National Edition

Parents looking for ways to save on back-to-school purchases

Published: Monday, Aug. 19 2013 6:00 a.m. MDT

Nicole Dautel, an incoming 10th grader at Cypress High School, shops for school supplies at Walmart in West Valley on Thursday, Aug. 15, 2013.

Laura Seitz, Deseret News

WEST VALLEY CITY — Ten-year-old Savana Anderson's new backpack has fangs and multi-colored fur and would eat her homework if it were alive. She loves it.

For Savana, back-to-school shopping has little to do with paper-and-pen-type supplies. “I like getting new clothes and a new backpack," she said. "It is boring using the same backpack."

Savana has a new t-shirt for school, too. It says, "My brother belongs in a zoo." It isn't clear which brother she may mean it to refer to — 14-year-old Skyler who is starting 9th grade or 6-year-old Kendrew who is beginning first grade. Celeste, her 15-year-old sister, is a high school sophomore.

Savana’s mother managed to grant her wishes for a new backpack and school clothes, but Kaylene Anderson is spending less this year to outfit her elementary, junior high and high school children. She budgeted about $175 for each of her four children — more than the national per-family average, though the Andersons, like many families, are trying to be as frugal as possible by taking advantage of the back-to-school deals dominating newspaper ads, websites and storefronts this month.

The National Retail Federation expects back-to-school spending on K-12 students to drop 12 percent from a record $26.72 billion in 2012. Families with school-age children are, according to a NRF survey, planning on spending an average of $634.78 on supplies, electronics, clothes, shoes and maybe a few backpacks. That is $53.84 less than last year. Many parents hope to pay less using coupons, the Internet and other strategies to save money.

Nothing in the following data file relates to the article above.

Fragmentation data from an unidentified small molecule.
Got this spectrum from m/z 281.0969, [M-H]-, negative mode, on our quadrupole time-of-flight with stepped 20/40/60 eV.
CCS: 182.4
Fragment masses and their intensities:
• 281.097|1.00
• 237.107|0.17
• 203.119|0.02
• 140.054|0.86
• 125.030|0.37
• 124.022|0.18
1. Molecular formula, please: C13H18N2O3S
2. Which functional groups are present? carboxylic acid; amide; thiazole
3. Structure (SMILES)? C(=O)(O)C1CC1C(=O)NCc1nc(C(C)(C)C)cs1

Shopping cents

Retailers are competing for the money parents will spend on back-to-school shopping by slashing prices and offering deep discounts to lure parents to their stores. Office Depot advertised 1-cent folders. ShopKo offered notebooks at 18 cents and white glue at 38 cents. Walmart had backpacks for $4.88 and Lunchable lunches for $1. Kmart had 10-cent rulers. Rite Aid had 29-cent scissors. Everywhere clothes were discounted with offers like $4.88 shirts and deep discounts on children's underwear.

At the Murray Walmart on Wednesday, Amanda Marsh of Holladay shopped with her four boys ages 9 to 13. The boys followed their mother, who had their schools' required supplies lists in hand, as she searched for bargain items.

Marsh, who says she spends about $1,000 to get her children ready, already had bought new clothes and backpacks for the boys.

"I like them to have a fresh start every year," she says.

Cutting back strategies for clothes

Sara Tetreault, writer of the "Go Gingham Stylishly Frugal Living" blog in Portland, Ore., says she spends a fraction of the back-to-school average on her 16-year-old boy and 14-year-old girl.

"You need to reuse things, buy less stuff and wait until you really need it," she says. "You really need strategies for spending."

Clothing is the most expensive back-to-school category. The NRF survey says 95.3 percent of parents with school-age children will spend an average per-family of $230.85 on clothes and $114.39 on shoes.

To cut back on this expense, Tetreault says the first thing her family does is clean out the closets and go through all the clothes — trying everything on.

"Look at what fits, what doesn't and what fits that the kids will still never wear," she says.

She says it is important to make a list of what clothes the kids need before they go shopping.

"Especially for teen girls," she says. "They are all over the place."

Have them pick out the fashions before they go and make it specific.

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